The International Energy Agency (IEA) has released a report, titled 'Tracking Clean Energy Progress 2015 (TCEP 2015),' which examines progress in the development and deployment of key clean energy technologies and concludes that the rate of growth has slowed and is no longer on track to meet the 2°C Scenario set out in the IEA's 'Energy Technology Perspectives 2015 (ETP 2015)' report.
27 May 2015: The International Energy Agency (IEA) has released a report, titled ‘Tracking Clean Energy Progress 2015 (TCEP 2015),’ which examines progress in the development and deployment of key clean energy technologies and concludes that the rate of growth has slowed and is no longer on track to meet the 2°C Scenario set out in the IEA’s ‘Energy Technology Perspectives 2015 (ETP 2015)’ report.
TCEP 2015 assesses how effective current policy is in catalyzing a more sustainable and secure global energy system. The report focuses on 19 technologies or sectors, and for each, tracks their progress against interim 2025 targets for meeting the ETP 2015’s 2°C scenario and assesses whether the actions needed to decarbonize the energy sector over the ten years to 2025 are progressing.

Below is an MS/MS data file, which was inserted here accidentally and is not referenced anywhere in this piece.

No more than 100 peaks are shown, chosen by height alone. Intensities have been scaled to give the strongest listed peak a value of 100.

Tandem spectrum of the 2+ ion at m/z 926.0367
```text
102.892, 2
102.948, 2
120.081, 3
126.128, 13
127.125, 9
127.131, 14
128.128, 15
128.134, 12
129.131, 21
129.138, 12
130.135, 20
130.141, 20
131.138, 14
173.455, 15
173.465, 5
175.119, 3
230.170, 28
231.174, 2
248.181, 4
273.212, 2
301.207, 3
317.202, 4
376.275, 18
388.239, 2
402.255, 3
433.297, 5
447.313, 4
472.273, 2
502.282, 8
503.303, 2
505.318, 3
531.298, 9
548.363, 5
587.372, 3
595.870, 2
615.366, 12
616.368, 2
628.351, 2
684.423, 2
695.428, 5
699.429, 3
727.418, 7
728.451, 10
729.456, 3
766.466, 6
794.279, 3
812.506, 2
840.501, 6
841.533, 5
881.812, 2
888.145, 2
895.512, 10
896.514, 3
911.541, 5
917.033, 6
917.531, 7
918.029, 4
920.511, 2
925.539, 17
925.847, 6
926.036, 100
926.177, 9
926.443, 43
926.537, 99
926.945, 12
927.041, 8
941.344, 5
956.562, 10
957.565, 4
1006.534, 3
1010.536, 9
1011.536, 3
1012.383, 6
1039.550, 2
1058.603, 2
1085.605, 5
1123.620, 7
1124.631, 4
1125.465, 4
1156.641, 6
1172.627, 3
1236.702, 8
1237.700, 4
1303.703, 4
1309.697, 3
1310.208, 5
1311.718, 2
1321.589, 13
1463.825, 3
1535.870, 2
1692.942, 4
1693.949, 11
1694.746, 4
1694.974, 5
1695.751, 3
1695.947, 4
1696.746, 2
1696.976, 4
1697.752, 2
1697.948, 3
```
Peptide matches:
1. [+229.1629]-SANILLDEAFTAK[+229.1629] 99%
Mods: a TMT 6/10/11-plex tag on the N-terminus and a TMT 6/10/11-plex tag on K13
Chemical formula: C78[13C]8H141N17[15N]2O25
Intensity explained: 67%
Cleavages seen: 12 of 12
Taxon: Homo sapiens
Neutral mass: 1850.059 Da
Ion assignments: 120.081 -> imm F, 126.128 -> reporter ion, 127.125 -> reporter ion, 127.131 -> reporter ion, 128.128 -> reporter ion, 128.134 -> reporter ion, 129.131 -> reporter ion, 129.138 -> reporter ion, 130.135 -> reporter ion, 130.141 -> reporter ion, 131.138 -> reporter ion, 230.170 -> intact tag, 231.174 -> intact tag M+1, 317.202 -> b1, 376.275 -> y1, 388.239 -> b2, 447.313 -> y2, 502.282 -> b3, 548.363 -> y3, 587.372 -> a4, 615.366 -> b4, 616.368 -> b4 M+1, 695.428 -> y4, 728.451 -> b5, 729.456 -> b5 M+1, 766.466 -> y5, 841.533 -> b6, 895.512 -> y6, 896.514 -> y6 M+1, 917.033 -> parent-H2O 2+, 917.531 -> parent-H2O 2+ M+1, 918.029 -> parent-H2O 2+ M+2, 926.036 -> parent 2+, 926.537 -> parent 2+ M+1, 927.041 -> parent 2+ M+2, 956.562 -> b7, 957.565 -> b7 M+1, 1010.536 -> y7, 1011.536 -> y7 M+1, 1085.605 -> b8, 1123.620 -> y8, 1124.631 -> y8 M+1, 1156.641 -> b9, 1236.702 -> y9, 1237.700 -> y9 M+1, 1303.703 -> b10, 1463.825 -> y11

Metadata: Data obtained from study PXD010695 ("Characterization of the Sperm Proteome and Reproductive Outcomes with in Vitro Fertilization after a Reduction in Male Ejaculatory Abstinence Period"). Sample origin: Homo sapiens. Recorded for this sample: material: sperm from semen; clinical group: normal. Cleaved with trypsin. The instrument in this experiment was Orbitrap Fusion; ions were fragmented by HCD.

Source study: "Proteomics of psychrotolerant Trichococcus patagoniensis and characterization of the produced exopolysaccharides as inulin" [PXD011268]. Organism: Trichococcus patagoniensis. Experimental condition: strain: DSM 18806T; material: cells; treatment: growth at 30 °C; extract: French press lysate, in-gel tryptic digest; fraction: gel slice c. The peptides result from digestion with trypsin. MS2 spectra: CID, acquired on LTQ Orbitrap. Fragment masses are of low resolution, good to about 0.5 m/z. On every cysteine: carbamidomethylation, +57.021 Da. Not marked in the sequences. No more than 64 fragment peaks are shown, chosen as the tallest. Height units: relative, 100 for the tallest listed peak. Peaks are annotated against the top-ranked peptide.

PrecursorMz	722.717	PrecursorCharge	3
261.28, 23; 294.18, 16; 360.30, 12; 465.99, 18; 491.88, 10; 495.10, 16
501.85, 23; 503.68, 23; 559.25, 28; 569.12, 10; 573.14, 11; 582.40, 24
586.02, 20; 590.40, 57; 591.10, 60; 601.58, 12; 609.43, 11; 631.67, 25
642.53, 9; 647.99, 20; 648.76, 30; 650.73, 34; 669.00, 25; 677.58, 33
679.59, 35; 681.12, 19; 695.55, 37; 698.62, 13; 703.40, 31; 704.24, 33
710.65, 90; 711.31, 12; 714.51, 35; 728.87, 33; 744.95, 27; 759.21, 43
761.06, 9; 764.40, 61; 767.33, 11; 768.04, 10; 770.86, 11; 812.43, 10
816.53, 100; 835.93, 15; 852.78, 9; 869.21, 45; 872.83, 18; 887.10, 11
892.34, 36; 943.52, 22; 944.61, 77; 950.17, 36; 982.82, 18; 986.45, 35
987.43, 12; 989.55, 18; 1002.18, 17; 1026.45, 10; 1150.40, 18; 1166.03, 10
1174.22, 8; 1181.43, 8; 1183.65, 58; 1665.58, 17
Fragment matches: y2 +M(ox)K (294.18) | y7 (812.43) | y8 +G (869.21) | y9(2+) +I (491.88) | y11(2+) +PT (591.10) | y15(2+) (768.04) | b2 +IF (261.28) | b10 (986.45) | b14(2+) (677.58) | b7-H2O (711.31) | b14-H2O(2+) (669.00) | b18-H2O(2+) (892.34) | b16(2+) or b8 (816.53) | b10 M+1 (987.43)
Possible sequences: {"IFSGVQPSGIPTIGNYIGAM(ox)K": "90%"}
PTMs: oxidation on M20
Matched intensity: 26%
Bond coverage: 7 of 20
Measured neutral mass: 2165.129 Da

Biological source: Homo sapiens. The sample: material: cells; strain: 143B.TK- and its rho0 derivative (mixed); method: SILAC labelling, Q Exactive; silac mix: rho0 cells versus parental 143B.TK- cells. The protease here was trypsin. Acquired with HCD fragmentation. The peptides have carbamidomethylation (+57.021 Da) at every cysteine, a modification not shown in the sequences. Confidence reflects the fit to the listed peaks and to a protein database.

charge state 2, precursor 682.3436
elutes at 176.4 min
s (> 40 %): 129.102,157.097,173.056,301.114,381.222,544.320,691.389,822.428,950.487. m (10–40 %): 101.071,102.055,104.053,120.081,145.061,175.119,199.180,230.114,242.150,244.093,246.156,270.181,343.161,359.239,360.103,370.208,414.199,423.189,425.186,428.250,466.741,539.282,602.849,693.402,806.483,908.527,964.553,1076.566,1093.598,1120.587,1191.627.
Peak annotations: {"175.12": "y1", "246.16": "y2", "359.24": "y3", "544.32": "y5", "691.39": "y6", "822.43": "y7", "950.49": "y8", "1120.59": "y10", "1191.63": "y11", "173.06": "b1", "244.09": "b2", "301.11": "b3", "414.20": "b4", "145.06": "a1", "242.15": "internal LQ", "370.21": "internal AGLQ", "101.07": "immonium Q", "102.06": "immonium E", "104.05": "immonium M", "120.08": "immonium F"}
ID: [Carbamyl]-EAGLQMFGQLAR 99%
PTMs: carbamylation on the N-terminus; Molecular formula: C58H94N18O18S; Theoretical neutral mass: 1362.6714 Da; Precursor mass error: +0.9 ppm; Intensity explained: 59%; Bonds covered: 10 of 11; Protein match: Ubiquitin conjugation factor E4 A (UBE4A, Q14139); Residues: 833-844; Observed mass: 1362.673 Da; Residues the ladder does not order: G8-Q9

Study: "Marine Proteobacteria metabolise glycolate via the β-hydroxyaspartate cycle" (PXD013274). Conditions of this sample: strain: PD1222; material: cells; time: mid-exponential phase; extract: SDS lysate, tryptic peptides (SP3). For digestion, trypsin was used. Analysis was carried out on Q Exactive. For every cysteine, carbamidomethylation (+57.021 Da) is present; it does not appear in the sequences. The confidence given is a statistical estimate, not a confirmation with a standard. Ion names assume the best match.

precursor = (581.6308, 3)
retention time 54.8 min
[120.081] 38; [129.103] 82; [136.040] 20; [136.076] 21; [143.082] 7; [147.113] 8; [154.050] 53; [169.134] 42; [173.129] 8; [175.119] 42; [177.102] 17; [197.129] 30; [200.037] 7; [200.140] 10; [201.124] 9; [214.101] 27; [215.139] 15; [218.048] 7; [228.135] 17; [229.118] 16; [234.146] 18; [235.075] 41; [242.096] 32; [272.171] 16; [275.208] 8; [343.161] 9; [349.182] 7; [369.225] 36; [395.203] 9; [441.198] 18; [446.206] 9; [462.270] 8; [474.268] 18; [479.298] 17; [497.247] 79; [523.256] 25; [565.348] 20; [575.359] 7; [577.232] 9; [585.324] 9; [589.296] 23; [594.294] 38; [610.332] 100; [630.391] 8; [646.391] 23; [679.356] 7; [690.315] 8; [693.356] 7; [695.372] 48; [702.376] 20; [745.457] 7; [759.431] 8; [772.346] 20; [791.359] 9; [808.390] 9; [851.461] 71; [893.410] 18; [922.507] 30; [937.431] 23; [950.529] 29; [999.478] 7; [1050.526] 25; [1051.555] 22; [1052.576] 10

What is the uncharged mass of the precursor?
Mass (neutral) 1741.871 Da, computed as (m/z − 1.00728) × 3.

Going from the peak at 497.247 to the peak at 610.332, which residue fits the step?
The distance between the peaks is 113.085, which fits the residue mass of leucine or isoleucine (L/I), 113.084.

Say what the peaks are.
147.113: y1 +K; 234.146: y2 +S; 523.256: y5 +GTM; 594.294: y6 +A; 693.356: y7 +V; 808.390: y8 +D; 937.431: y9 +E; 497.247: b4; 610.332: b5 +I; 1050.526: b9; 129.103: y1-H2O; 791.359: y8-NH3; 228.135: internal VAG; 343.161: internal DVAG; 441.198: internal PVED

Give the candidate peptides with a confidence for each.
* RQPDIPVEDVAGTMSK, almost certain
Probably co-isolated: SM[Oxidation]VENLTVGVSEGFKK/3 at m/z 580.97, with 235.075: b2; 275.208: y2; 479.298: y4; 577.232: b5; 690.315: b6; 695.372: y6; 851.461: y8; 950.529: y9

The report finds that, although market viability of some clean energy technologies is progressing, the overall rate of clean energy technology deployment falls short of achieving the 2°C Scenario. It finds that, for instance, while the number of electric vehicles is still increasing rapidly and solar PV may even exceed 2°C Scenario targets, progress has slowed in the development of bioenergy, offshore wind, geothermal power, solar thermal electricity (STE) and ocean energy.
The report also finds that the deployment of clean fossil and nuclear technologies is limited by the continued dominance of inefficient technologies such as inefficient coal-fired power generation due to a lack of minimum efficiency standards. It highlights, for instance, that natural gas-fired power, which is a cleaner and more flexible fuel than coal, slowed due to an inability to compete against low coal prices (caused by oversupply of coal).
The report stresses the importance of high-quality, timely, comparable and detailed data and indicators for establishing, monitoring and maintaining (or adapting) sound policies, noting that the development of metrics for evaluating clean energy technology penetration requires both national data collection and international data co-ordination. It recommends scaling up data collection and development of metrics in countries where a lack of data hinders setting and meeting targets and measuring progress.
It concludes that decarbonization of the electricity sector will need to accelerate over the next decade if 2°C Scenario targets are to be achieved. It also calls for energy metrics to be used in the UN Framework Convention on Climate Change (UNFCCC) process to track energy-framed intended nationally-determined contributions (INDCs), such as renewable energy targets, and to track the underlying drivers of long-term decarbonization. [Publication: Tracking Clean Energy Progress 2015] [IEA Press Release] [IISD RS Story on the ETP 2015 Report]